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Training of Photovoltaic Installers (PVTRIN)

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The high photovoltaic market growth rates, further favoured by the EU supporting policies and the favourable national regulatory frameworks, may cause some concern to the PV industry due to the lack of adequately skilled workforce for PV installation and maintenance. Furthermore, the interested parties (manufacturers, developers, investors) seek skills certification and quality assurance in all phases of a PV installation (design, installation and maintenance).The PVTRIN (Training of Photovoltaic Installers) project addressed the market needs by developing a training and certification scheme for technicians who are active in the installation and maintenance of small-scale PV systems.This scheme incorporates the criteria set by the 2009/28/EC Directive for qualification schemes and certified training courses in each Member State, taking into account the national framework and legislation. Initially, it has been implemented in six (6) countries: Greece, Bulgaria, Croatia, Cyprus, Romania and Spain. In order to incorporate the genuine market needs and to assure the broadest possible support, the key stakeholder groups were involved in the project’s activities.


  • Eight (8) pilot training courses implemented in six (6) countries (Greece, Bulgaria, Croatia, Cyprus, Romania and Spain); a pool of 185 skilled/certified PV installers, 145 already certified;
  • Operational certification/qualification scheme for PV installers ;
  • Training "package" for installers and their trainers (handbooks, e-learning platform, assessment forms; other training materials/tools); also for training providers, assessors and certification bodies;
  • All key stakeholder groups actively involved and supported the initiative;
  • More than 1.000.000 EU citizens informed; more than 40.000 technicians aware of the scheme in EU level.

Lessons learned

  • The active engagement of the key stakeholders groups in the PVTRIN scheme’s development process was critical to ensure that the scheme addresses the actual needs of the market and of the technicians, also and to reinforce its value and credibility; therefore this was essential for the training and qualification scheme acknowledgement and sustainability.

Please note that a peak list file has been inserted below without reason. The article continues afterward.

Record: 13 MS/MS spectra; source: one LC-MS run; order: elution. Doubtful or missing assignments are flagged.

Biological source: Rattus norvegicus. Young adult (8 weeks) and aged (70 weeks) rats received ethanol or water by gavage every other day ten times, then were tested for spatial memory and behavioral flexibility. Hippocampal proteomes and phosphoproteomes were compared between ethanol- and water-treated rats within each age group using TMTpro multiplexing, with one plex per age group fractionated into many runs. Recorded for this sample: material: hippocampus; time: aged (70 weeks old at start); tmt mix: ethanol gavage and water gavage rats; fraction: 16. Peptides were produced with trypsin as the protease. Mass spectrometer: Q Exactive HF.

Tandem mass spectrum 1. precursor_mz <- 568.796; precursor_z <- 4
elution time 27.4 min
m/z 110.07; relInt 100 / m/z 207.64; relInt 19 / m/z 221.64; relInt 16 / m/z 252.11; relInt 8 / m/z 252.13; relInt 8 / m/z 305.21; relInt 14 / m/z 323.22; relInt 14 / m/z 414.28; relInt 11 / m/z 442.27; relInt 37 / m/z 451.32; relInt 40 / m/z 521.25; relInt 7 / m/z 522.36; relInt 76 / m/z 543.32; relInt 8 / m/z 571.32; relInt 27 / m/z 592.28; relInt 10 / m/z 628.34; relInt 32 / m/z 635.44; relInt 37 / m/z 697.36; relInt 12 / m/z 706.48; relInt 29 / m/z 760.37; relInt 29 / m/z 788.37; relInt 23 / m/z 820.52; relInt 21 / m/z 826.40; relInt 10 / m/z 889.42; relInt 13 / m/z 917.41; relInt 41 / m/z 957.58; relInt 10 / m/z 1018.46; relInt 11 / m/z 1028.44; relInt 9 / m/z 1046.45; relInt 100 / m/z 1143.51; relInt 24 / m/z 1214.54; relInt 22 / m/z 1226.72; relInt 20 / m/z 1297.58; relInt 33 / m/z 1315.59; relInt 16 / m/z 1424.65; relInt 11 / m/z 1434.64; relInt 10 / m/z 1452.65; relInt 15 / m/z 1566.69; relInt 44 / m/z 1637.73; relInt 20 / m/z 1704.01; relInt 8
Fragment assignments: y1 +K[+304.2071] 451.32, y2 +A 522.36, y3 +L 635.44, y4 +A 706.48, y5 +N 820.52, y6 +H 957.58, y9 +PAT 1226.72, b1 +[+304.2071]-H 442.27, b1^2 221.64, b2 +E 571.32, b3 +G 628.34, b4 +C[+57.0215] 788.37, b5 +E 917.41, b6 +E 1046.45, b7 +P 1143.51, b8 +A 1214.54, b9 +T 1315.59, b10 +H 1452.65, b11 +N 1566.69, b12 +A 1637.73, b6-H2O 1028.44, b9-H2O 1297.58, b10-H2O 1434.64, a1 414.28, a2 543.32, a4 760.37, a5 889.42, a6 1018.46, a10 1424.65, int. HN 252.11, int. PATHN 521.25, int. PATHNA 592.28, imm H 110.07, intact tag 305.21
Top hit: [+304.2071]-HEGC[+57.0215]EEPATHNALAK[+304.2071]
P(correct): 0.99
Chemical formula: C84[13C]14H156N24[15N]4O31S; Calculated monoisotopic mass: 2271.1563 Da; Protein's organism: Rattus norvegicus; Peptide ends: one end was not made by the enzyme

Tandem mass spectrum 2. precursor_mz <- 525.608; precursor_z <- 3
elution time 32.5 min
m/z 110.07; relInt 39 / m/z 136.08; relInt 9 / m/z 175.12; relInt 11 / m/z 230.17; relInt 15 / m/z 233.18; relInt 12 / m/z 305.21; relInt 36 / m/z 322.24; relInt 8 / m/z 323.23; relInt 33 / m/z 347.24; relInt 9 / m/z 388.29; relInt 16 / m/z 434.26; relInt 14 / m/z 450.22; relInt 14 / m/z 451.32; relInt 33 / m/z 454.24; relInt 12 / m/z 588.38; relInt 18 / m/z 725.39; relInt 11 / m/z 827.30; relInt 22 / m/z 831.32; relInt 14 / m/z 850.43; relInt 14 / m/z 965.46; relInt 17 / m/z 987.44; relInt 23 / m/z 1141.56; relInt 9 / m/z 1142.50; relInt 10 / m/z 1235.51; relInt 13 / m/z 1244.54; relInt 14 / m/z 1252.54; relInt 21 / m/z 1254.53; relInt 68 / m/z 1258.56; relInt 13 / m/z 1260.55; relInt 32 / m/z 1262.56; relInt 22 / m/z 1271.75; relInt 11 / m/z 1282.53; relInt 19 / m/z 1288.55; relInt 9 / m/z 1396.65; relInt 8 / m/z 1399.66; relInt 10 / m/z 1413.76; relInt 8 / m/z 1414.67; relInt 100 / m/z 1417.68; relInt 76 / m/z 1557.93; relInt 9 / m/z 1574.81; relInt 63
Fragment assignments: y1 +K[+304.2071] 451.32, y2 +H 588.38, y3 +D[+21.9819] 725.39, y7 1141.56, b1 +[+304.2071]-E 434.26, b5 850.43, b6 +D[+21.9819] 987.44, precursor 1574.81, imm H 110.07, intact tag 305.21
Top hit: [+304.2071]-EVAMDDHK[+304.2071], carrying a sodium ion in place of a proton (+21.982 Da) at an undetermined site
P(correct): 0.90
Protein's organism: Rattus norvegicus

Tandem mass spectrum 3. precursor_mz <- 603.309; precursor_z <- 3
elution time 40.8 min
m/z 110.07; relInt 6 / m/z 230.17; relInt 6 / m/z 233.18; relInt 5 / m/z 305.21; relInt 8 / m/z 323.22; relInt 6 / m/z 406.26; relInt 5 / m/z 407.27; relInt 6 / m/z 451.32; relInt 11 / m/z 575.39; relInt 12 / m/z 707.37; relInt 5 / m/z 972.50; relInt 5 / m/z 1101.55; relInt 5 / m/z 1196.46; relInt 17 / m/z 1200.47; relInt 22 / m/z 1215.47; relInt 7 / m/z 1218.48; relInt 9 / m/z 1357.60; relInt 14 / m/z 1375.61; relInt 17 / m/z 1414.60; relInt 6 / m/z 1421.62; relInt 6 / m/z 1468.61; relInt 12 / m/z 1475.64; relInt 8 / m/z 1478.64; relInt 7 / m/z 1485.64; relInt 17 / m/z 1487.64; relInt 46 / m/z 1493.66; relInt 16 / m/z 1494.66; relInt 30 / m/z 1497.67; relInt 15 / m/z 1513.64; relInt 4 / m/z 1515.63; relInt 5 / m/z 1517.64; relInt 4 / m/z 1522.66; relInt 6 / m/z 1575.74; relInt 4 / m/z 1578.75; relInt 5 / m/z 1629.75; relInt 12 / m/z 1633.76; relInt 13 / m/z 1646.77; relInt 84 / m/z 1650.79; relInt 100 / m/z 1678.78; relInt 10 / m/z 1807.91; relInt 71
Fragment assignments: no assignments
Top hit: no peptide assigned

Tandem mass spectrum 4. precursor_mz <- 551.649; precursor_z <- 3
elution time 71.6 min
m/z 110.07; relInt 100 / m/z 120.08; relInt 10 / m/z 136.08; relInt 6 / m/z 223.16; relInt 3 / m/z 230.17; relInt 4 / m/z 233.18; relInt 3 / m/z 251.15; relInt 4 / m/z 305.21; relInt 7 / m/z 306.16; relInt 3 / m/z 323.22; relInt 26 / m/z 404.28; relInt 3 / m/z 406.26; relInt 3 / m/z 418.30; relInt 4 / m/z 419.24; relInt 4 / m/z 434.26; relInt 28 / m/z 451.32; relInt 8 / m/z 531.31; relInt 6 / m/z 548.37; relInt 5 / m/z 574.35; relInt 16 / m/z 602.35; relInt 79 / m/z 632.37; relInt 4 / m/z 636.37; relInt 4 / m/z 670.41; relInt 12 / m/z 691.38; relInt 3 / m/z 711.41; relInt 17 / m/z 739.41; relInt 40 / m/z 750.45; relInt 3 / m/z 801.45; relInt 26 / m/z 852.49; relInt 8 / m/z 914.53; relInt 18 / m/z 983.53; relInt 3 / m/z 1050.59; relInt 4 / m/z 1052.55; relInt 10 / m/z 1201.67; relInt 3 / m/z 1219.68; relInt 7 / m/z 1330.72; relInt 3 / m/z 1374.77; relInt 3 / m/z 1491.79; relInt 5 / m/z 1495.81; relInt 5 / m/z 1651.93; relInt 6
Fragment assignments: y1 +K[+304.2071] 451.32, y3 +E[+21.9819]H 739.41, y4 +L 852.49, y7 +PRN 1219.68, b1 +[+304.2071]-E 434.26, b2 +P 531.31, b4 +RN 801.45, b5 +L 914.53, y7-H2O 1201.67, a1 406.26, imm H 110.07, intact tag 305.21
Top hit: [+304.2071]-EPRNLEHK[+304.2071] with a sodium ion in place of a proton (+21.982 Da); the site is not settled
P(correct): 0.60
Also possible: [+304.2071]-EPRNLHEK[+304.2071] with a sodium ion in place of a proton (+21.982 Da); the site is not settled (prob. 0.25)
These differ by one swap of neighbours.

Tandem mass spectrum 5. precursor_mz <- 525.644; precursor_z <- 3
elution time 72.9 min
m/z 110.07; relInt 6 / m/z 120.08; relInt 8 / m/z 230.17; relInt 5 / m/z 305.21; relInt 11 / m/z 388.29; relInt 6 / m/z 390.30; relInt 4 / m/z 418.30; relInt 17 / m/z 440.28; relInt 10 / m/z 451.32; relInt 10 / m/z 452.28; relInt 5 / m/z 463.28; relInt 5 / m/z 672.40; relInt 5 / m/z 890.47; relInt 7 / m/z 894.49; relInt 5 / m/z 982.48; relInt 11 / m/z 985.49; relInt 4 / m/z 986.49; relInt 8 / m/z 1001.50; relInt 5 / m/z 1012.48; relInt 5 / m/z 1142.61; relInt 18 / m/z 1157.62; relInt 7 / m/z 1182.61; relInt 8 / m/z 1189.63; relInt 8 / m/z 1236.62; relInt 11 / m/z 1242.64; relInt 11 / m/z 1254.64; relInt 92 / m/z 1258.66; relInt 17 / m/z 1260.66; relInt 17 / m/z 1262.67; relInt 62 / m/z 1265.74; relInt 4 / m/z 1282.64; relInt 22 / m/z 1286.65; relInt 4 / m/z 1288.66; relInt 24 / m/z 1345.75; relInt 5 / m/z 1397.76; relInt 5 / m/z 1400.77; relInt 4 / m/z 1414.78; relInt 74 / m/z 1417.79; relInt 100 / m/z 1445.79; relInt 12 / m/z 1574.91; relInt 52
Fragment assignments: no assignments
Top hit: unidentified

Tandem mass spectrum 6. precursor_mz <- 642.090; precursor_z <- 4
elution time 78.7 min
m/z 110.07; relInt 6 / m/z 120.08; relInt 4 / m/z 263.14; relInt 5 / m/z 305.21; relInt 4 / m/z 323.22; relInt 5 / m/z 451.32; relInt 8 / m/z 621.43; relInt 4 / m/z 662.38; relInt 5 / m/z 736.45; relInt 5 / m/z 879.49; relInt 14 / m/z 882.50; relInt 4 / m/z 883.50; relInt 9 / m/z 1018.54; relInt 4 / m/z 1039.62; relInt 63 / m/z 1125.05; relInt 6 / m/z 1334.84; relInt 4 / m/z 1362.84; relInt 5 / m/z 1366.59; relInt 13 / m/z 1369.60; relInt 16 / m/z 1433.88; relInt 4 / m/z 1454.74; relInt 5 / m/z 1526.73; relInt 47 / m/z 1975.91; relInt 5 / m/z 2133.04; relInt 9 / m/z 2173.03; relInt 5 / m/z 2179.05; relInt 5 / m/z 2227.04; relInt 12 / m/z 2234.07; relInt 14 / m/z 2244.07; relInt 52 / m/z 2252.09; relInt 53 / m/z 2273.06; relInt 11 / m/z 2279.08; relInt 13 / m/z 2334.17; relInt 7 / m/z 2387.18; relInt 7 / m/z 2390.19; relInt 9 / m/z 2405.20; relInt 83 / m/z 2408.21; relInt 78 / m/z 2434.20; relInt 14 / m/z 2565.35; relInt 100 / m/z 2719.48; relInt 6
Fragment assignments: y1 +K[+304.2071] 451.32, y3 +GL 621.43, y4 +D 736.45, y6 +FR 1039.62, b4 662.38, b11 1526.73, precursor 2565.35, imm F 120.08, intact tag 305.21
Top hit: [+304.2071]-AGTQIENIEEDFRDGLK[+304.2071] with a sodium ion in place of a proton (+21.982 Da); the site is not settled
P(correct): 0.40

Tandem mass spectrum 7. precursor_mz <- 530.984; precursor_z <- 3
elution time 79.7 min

• The major differences in legal aspects also the diversity of building and PV requirements amongst countries, makes difficult to harmonise horizontally a very detailed scheme; qualification schemes for installers have to take into account the national markets different aspects, and the national legislative framework about technicians training/ qualifications/ certification. Common requirements set have to be verified by competent bodies at national level.
  • Although the PV market recognises the high risk of accidents and technical failures due to the lack of qualified technicians, and supports that established quality standards and certification schemes will improve the market function and competiveness, they are actual opposite of any measure adds more bureaucratic barriers and may increase the cost for the investors, especially within the current economic crisis period. There is need to highlight that the appropriate qualified workforce will save the market from bad installations and safety accidents, safeguarding the PV technology’s credibility and will protect the European markets from low cost imports.

Partners and coordinator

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Environmental Engineering Department/Technical University of Crete
Contact point: 
Theocharis Tsoutsos
Prof. Theocharis Tsoutsos
+30 28210 37825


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In brief

01/05/2010 to 30/04/2013
Contract number: 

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